When you are twenty-six you can go a long time without sleep and start to think you are invincible. Then, if you are lucky, you get scared without breaking anything or hurting anyone.
— James Albright
A lesson in misplaced trust.
It was my last full day on alert at Loring Air Force Base. After twenty-two months in this Godforsaken place, I had orders back home to Hawaii. Well, I had verbal orders. The written orders were still waiting my commander's signature. For some reason, Lieutenant Colonel Howell wasn't willing to sign them. The movers were coming next week but threatened to cancel if I didn't have written orders in hand. I was starting to worry.
I preflighted our alert tanker for the last time, checked my Emergency War Order gear for one last time, and slowly walked to the alert truck to avoid slipping on the ice one last time. As I closed the door behind me the aircraft commander and navigator were talking about the latest squadron controversy: the officer's club.
"Can you believe it?" The navigator was incensed. "Our squadron has five officers who aren't members of the O'Club. I thought that kind of stuff was basic. Five!"
I kept silent. The nav didn't know that I was one of those five. In a squadron of over a hundred officers five rebels wasn't too bad. The real question, in my mind, was did my boss know I was one of those nonconformists?
"Well that's all Howell talks about these days," Major Long said, "I guess our squadron's name is up in lights because we got more slackers than anyone else."
I guess he didn't know I was a slacker. I needed to change the subject. "Any words on my orders, sir?"
"Nah, he told me he was too busy but he'll eventually get to them. How in the hell does a mere lieutenant get out of here in less than two years?" It was a rhetorical question, of course. Major Long knew the answer. The Air Force still considered Hawaii a remote assignment that people wanted to avoid. Any officer considered a resident of Hawaii, Guam, or Okinawa got preferential treatment getting assigned back to their homes. I interviewed with the special duty assignment squadron there, they said yes, and now I was leaving the frozen north for good. Once Colonel Howell signed my orders.
Not that Loring was a really bad assignment. It wasn't. In less than two years I logged nearly six-hundred hours of four-engine jet time in the KC-135A tanker, and another six-hundred in the T-37B "Tweet." I had flown down to instrument minimums more time than I could count, been all over the world, and learned what could kill me and what could keep me alive in just about any cockpit. Not a bad deal for having to put up with all this %$#@! snow.
"I think the ceiling is coming up," Major Long said as we pulled into the alert facility. "Maybe you'll end up flying tomorrow after all."
Indeed. Today was to be my last day on alert and tomorrow my last trip in the T-37. I was scheduled to fly with Captain Russ Rider, my office partner at Wing Standardization and Evaluation. We were both tanker copilots on stan/eval crews. Russ gave check rides in the base simulator and I wrote evaluation forms for these and the flight checks given by our evaluator pilots and navigators. I'd never flown with Russ, but he was a good guy and I was looking forward to a few days on the road with him.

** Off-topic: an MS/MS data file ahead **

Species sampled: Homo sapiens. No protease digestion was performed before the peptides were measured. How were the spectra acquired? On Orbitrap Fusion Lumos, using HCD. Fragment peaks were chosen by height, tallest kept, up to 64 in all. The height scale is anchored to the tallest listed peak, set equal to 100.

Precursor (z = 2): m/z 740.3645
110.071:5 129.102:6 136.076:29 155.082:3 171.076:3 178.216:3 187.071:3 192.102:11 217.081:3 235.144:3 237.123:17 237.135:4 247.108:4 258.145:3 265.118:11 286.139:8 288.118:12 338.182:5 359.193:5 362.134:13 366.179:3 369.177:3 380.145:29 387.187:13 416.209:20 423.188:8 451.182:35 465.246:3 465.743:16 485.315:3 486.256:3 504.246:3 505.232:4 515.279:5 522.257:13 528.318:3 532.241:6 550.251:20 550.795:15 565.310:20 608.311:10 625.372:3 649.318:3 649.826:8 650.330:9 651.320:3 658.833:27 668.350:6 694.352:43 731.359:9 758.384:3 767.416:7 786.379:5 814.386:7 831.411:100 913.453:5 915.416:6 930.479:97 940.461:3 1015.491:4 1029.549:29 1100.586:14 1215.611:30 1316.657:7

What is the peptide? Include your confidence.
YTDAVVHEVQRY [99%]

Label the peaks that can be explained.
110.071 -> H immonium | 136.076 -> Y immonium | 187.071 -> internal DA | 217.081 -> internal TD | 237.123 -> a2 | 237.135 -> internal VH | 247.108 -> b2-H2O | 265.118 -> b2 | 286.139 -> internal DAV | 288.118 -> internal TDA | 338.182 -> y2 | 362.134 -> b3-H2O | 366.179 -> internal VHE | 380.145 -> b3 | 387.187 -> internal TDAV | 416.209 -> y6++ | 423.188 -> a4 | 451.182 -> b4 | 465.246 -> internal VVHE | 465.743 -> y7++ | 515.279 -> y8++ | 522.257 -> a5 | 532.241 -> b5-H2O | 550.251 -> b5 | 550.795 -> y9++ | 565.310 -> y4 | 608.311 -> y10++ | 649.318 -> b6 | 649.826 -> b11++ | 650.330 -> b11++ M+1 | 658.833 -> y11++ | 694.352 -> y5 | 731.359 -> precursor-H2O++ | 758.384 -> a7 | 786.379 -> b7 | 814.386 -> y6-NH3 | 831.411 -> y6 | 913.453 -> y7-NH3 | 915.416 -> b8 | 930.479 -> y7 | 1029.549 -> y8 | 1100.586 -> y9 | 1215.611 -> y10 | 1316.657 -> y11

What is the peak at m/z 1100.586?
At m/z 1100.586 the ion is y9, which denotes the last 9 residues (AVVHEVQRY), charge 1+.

I walked through the alert facility to our stan/eval office on the opposite end. On my desk there was the normal collection of handwritten check ride forms waiting for me to type out the official Air Force Form 8 evaluation records. Opposite my desk was Russ's desk, strewn with en route charts for tomorrow's flight. It looked like we would be darting around the northeast and ending up at Plattsburgh, New York.
After my third Form 8 Russ came in, throwing his hat on his desk and himself into his squeaky leather chair. "Where you been?"
"O'Club," he said, "I just got the talkin' to of my life," he said, "officership, professionalism, all that. Now I gotta pay eight dollars a month for a club I never go to."
"They can't order you to join, it's against the regs. You don't have to be a member of the O'Club."
"Yeah, but they can make your life a living hell until you do."
So Russ caved. "Now there are only four of us left," I said. "You coward!"
"Brave talk for someone with FIGMO."
"FIGAMO," I corrected, "I don't Got my Orders yet. Howell refuses to see me. I heard he has them but he is too busy."
"Yeah, sure he is."
By lunch time my paperwork was done and our T-37 trip was completely planned. It was going to be a long day. From Loring we would fly down to Pease Air Force Base in New Hampshire, Langley Air Force Base in Virginia, Dover Air Force Base in Delaware, Rochester New York, and then Plattsburgh Air Force Base in New York to spend the night. Four hops in the unpressurized T-37 strapped into an ejection seat and breathing from an oxygen mask wasn't the easiest way to log time, but the Air Force allowed us to fly 6.5 hours a day and that was what we were going to do.
"Lieutenant Albright," the secretary called over the intercom, "Colonel Howell wants to see you on the double."
I grabbed my calendar notebook and rushed out the door. On my way up the three flights of stairs I pulled the squadron scarf out of my left leg pocket and hung it around my neck. I took the hat that usually hung casually from my right leg pocket and placed it inside my notebook. By the time I left the stairwell I made sure each flight suit zipper was closed and my neck zipper was even with the patches on my chest. Everything was in military order.
I entered the outer office and the secretary waved me right in. I walked in to about five paces from Colonel Howell's desk, saluted, and announced my presence. "Lieutenant Albright reporting as ordered, sir."
Colonel Howell pretended not to notice. He kept his eyes on his desk. While keeping my eyes caged at twelve o'clock and parallel to the horizon, I was able to examine the commander's desk. His normally messy desk was cleared of all clutter except for a yellow, lined pad of paper and a stack of military orders. My orders! The yellow pad? In big black print were the words "Not Members" with two bold underscores. Beneath that were five names, two crossed out. On the top of the list was my name.
Finally he looked up at me and returned my salute. "Why aren't you a member?"
How does that rule go? Not every battle is worth fighting, sometimes you get further if you accept a few setback along the way. "I am joining today, sir."
"Fine," he said while taking a pen from his sleeve pocket. He signed my orders and handed them to me.